I work in the field of computational biology. I apply advanced machine learning and statistical modeling techniques on massive amounts of biomedical data. In my Ph.D. work I focused on building and refining models of molecular networks and in applying these models to address biological and medical problems.
Using the Molecular Network to Analyze Common Hereditary Disorders
Common complex hereditary disorders are believed to be both multifactorial and heterogeneous. Traditional methods of genetic analysis, which work successfully on "simple" Mendelian disorders in which variation at a single genomic locus almost deterministically influences whether the individual will get the disease, fail when applied to complex (multifactorial and heterogeneous) diseases. We propose an extension of the classical linkage formalism based on an intuitive assumption that the loci that contribute to the risk of given common disorders are functionally related and, therefore, the corresponding genes and proteins form a tight cluster in a molecular network.
There are multiple sources of information about molecular interactions, with the scientific literature and large scale yeast two-hybrid assays being among the most utilized today. These two sources of knowledge describing the same biological phenomena have distinct respective biases and error patterns. For example, biologists tend to publish studies on areas of the network that have been popular at some time (e.g., neighborhoods of genes implicated in certain human diseases), while the high-throughput yeast two-hybrid screen is not equally easy to apply across all proteins (e.g., the yeast two-hybrid method is known not to work for membrane proteins). Hence, it is reasonable to hypothesize that describing and analyzing the two data sources in the context of a unified probabilistic model will lead to better coverage and potentially higher quality networks. We built a composite model with separate probabilistic components describing the discovery and publication of statements about molecular interactions in the literature, the process of generating results from high-throughput experiments, and a model of protein-protein interactions. The protein-protein interaction component connects the whole model and is based on features of the proteins. Fitting the joint model to the available data allows us to estimate the error rates associated with the text-mined and yeast two-hybrid datasets and predict novel protein-protein interactions.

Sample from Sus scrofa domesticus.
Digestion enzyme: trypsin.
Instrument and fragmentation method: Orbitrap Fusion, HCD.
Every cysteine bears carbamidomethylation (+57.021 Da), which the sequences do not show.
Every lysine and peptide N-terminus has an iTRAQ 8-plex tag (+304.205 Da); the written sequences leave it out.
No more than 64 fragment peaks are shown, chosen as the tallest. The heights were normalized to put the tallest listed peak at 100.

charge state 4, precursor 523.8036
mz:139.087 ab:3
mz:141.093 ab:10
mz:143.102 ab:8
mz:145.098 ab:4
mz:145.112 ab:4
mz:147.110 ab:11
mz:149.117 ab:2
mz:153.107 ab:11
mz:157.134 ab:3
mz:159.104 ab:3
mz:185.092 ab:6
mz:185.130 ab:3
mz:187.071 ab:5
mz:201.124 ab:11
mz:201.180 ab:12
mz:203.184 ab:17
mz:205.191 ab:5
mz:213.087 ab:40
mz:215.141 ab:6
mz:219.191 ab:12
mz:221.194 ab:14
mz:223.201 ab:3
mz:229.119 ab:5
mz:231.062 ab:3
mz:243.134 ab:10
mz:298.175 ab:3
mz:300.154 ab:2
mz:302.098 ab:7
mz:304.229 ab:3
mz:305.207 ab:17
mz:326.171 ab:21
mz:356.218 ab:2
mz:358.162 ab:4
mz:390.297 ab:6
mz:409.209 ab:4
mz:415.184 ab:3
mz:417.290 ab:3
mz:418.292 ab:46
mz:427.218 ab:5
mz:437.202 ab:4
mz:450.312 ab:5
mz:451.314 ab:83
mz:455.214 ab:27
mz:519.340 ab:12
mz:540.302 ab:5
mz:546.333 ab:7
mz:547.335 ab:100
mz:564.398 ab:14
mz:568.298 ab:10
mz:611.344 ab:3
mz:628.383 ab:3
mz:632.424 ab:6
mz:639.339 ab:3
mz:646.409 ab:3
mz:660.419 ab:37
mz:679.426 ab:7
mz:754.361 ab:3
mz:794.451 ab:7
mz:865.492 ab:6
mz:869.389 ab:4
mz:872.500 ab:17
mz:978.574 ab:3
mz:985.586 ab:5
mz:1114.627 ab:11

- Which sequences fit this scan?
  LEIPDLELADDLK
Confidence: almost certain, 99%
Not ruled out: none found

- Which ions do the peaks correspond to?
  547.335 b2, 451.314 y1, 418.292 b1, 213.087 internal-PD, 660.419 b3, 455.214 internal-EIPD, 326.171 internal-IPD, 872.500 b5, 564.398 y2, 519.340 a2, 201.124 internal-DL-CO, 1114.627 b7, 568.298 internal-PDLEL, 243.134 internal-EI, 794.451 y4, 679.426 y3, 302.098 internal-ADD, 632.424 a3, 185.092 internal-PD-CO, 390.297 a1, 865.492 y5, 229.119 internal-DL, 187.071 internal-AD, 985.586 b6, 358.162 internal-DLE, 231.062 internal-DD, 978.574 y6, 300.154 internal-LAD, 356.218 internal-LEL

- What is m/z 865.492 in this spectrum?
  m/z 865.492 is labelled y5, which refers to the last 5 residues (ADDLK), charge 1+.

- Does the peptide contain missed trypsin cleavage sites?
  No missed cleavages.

The Biomedical literature is a rich source of unstructured data about molecular interactions. Both the tremendous growth of the scientific literature and the need to look at the biological systems at a global/system level call for automated approaches for extracting information locked in text form. In our group we have developed the GeneWays system which addresses this need.
Any text-mining system is bound to make mistakes. We have developed a statistical approach to automate the identification of facts incorrectly extracted by the rule based GeneWays system. This ability can direct the future improvement of the system and, more importantly, can substantially improve the precision of the system.
A more serious problem is that not all published statements are correct. An indication that such errors exist is given both by the fact that some papers are eventually retracted and by observed inconsistencies between statements from different articles. In particular, in our automatically extracted data, we observe sets of statements about a particular interaction containing both positive (claiming the two entities interact) and negative (claiming that the two entries do not interact) assertions. We developed global statistical models describing the database of all extracted facts which allowed us to resolve such inconsistencies and also to uncover curious trends in the collaborative dynamics of a scientific community. For example, we observed with high statistical confidence that already published statements do influence the interpretation of current experimental results.